ATLANTIC — Fresh snow covered the ground as Zak Kennedy walked through biting February wind to check on cattle.
“We go through a lot of feed this time of year,” he said.
Kennedy farms and feeds cattle with his wife, Emily, and brother, Mitch, near here in Cass County. When the weather turns cold, cattle are burning the calories to put on weight and maintain body temperature.
Thankfully, corn and corn co-products are cheap and easy to find, Kennedy said. The family farms about 1,300 acres, growing corn, beans and hay, and they use all the farm-grown corn in the feedlot they own and the two they lease.
They also use dry distillers and modified distillers as part of the ration. The family feeds out its own cattle and also custom feeds for others.
Hay, however, is another story this year.
“You can find it, but it’s not cheap right now,” Kennedy said. “A lot of the hay around here has been sold to areas who had some drought conditions, so quality hay is short and hard to find.”
He said prices are in the $100 range per big round bale, or about $150 per ton.
“Cattle prices don’t support that, but you need to have it,” Kennedy said. “They released the CRP ground last year around here, but it’s pretty low quality. I like to buy what we are going to need in the summer, when it’s more plentiful and less expensive, but sometimes you run short.”
After another bumper crop, corn and soybeans should remain inexpensive feed ingredients, said Lee Schulz, Extension livestock marketing economist at Iowa State University.
“Right now, corn and corn co-products are really a low-cost option in rations, as is soybean meal,” he said. “Producers really have the opportunity to keep feed costs low.”
Schulz said both cattle and hog marketings are very current, meaning extra weight is not being packed onto the carcasses. Packers are aggressively seeking animals, and retailers are pushing red meat in their promotions.
“We are flush with red meat supplies,” he said.
Cattle producers should be concerned with hay supplies, Schulz said. He said prices have climbed higher than in recent years, primarily because of hay shortages in dry areas.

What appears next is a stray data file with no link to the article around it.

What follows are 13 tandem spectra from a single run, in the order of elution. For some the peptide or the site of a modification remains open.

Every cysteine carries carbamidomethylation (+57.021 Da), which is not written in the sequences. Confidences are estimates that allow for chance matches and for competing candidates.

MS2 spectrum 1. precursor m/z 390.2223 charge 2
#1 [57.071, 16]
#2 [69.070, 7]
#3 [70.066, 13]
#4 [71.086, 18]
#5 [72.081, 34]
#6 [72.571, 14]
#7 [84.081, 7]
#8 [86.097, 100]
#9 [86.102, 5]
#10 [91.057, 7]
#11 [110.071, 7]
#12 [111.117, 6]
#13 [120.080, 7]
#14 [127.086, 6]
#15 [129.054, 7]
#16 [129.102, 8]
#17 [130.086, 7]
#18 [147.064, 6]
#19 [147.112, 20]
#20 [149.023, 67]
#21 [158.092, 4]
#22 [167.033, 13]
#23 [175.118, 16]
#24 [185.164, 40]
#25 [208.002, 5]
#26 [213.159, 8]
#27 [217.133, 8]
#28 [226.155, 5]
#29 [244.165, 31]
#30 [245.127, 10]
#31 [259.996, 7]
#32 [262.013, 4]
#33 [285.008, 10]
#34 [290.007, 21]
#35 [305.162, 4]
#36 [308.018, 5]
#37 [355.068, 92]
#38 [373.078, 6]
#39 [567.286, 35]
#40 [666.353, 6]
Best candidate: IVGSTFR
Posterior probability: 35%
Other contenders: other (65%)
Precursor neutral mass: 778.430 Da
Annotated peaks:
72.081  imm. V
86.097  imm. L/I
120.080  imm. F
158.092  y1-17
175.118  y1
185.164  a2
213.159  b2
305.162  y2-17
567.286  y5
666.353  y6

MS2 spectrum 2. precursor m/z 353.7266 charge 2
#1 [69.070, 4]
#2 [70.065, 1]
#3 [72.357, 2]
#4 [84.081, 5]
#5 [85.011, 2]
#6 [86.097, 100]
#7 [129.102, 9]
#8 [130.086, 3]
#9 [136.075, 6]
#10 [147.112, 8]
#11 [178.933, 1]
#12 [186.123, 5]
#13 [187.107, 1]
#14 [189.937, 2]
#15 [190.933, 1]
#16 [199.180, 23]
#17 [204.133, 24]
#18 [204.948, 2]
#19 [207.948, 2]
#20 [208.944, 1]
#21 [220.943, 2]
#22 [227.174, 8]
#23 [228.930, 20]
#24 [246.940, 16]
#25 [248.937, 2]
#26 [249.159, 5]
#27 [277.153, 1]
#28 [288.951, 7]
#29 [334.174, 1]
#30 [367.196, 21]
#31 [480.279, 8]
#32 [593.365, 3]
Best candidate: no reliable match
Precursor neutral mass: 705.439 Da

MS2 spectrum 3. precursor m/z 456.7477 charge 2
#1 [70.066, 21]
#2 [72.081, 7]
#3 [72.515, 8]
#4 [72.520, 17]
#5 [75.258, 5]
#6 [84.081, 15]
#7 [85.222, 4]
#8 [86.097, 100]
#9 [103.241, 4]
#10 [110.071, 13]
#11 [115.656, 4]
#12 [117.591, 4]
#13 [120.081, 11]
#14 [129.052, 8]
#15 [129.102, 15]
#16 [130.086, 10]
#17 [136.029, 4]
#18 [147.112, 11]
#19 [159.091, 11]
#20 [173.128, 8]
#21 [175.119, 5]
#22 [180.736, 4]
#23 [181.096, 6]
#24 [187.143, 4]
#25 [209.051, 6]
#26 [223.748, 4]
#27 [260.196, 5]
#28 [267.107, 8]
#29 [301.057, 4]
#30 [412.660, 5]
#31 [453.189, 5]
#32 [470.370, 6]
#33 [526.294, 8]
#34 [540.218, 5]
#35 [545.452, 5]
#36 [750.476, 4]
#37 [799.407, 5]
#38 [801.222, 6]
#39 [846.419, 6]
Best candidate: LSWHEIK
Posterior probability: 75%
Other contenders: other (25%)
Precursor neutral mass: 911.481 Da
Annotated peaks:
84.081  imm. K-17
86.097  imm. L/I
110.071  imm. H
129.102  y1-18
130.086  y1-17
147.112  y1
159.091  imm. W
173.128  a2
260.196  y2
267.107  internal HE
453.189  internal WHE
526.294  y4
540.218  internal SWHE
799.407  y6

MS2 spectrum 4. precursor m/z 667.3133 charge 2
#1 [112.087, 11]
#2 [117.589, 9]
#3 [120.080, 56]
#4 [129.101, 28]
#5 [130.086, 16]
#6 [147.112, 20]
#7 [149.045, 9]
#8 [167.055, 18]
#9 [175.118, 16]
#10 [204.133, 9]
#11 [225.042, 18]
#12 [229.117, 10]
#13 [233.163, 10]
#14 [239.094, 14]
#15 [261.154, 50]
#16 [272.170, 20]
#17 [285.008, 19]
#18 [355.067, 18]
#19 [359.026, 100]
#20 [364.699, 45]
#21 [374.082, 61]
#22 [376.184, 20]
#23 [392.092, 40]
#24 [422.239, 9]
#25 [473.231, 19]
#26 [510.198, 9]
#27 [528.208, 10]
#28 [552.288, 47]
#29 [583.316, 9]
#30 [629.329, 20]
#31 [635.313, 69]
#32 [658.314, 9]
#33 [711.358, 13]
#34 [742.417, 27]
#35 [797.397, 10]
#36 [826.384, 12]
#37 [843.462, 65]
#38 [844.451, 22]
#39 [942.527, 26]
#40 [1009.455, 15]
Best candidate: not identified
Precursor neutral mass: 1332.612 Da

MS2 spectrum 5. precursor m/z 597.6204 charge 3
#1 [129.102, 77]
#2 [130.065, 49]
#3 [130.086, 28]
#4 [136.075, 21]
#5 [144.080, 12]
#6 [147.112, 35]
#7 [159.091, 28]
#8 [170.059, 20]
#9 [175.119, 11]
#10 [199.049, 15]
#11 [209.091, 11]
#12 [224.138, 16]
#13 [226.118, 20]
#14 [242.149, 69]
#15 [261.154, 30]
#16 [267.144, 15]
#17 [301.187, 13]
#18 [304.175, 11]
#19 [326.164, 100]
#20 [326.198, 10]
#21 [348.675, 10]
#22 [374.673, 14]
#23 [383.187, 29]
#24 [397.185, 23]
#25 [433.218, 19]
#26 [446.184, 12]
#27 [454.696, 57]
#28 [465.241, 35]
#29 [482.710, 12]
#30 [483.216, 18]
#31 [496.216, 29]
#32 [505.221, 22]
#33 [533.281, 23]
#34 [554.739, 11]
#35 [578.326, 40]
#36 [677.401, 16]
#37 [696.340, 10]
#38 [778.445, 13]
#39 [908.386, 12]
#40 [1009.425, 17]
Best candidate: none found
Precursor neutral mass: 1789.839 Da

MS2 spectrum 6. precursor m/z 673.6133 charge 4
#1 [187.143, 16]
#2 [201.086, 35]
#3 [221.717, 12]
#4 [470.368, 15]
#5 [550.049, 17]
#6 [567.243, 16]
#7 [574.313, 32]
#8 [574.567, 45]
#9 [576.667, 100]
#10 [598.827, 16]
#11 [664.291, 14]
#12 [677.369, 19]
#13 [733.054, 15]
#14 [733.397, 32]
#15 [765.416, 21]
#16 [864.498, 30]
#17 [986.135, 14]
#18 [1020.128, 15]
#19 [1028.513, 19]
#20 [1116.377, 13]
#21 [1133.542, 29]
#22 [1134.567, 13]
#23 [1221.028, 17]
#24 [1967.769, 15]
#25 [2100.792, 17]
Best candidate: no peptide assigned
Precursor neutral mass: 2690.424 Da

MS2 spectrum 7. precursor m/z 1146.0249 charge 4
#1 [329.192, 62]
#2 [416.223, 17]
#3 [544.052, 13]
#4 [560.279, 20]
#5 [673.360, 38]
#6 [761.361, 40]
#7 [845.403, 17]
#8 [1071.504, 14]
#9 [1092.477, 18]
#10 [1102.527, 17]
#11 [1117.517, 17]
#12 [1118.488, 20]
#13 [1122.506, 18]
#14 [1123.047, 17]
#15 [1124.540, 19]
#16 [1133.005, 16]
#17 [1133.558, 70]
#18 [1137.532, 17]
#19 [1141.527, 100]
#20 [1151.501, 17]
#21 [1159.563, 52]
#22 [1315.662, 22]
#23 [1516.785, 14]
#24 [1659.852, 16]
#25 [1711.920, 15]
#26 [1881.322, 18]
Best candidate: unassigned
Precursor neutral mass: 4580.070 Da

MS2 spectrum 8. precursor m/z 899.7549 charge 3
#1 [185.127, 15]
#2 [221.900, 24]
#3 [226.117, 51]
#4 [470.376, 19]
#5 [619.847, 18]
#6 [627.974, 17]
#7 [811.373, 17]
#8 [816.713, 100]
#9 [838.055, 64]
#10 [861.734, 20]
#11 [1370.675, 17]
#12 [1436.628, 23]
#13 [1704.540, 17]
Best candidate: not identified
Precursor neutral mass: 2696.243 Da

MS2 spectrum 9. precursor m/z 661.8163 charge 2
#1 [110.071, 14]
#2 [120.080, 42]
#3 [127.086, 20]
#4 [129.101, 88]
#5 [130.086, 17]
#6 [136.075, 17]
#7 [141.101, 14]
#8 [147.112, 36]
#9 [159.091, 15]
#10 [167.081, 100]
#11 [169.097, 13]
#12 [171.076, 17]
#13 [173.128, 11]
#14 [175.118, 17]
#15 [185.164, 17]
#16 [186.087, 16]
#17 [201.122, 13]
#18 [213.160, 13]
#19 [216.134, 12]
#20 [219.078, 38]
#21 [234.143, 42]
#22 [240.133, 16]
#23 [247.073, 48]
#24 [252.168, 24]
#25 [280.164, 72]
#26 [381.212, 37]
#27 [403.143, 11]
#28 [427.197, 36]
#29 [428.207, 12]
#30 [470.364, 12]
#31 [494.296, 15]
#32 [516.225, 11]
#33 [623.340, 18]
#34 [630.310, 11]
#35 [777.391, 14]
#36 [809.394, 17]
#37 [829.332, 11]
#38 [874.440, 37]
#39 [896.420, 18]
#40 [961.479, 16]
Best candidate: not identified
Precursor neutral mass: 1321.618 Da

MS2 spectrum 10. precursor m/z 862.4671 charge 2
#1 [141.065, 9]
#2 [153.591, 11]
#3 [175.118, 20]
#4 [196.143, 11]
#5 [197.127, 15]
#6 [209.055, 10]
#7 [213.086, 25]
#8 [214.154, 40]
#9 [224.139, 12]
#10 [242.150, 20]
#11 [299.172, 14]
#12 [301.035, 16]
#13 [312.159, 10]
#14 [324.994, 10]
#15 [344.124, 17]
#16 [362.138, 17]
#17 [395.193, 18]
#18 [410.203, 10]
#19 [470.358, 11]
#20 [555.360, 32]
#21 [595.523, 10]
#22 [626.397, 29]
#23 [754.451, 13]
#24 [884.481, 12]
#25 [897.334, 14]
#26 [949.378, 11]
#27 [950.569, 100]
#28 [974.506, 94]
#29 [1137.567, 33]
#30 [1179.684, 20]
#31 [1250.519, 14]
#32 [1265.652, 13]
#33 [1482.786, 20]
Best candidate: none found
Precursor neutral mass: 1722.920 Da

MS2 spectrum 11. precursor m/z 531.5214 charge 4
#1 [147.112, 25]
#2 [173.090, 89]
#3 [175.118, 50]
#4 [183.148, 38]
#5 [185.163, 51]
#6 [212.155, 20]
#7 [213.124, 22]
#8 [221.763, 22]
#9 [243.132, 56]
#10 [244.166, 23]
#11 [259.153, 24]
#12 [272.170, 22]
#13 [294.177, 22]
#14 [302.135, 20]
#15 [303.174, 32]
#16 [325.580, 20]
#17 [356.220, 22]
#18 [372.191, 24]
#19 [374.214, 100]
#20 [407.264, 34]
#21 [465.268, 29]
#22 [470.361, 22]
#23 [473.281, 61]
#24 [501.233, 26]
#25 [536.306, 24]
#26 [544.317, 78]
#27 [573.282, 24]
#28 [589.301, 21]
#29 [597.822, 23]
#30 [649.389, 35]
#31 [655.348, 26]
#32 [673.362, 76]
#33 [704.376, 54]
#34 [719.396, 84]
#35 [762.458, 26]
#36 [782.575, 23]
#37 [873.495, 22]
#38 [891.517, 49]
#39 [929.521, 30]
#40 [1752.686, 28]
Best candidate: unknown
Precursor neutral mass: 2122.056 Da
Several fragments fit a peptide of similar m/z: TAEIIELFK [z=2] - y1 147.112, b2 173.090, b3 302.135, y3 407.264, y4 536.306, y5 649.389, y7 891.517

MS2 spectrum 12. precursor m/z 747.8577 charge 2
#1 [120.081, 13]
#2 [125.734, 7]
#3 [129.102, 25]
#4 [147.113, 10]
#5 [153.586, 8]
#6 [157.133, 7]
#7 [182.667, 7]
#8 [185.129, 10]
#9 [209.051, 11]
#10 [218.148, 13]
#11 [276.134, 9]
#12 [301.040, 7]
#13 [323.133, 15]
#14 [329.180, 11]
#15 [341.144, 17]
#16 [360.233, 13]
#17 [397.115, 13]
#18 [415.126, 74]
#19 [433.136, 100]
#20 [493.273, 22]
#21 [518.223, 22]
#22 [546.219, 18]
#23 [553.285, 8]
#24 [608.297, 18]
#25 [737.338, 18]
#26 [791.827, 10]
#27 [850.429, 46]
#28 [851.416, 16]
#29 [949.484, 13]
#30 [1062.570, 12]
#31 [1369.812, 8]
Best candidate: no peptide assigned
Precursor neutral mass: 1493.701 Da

As the winter progresses, the supply of quality hay will likely tighten.
He said despite cheaper grain prices, locking in some feed needs might be wise.
“What you want to do is put a price ceiling on the grain, so maybe use call options or some other strategy,” Schulz said. “Typically we see a price rally in the spring, so if there are prices available and you are comfortable with them, it might not be a bad idea to lock them in.”
He added hog margins are good at the moment, while cattle margins are a little tighter. Schulz said the opportunity is there for hog producers to lock in profits through most of 2018.
Kennedy said he uses options as part of his risk management strategy, adding the family has the capacity to store additional corn.
“Typically, we go through about 100,000 bushels of corn per year,” he said. “We use 1,000 cornstalk bales, and some of that for bedding, then probably 1,000 bales of hay for the feedlot and another 200 for our cows.”
Additionally, the operation chops between 2,500 and 3,000 tons of corn silage. Rye used in cover crops is also chopped and fed, Kennedy said.
“We try to be as efficient as possible when it comes to feed use,” he said. “We watch costs pretty carefully.”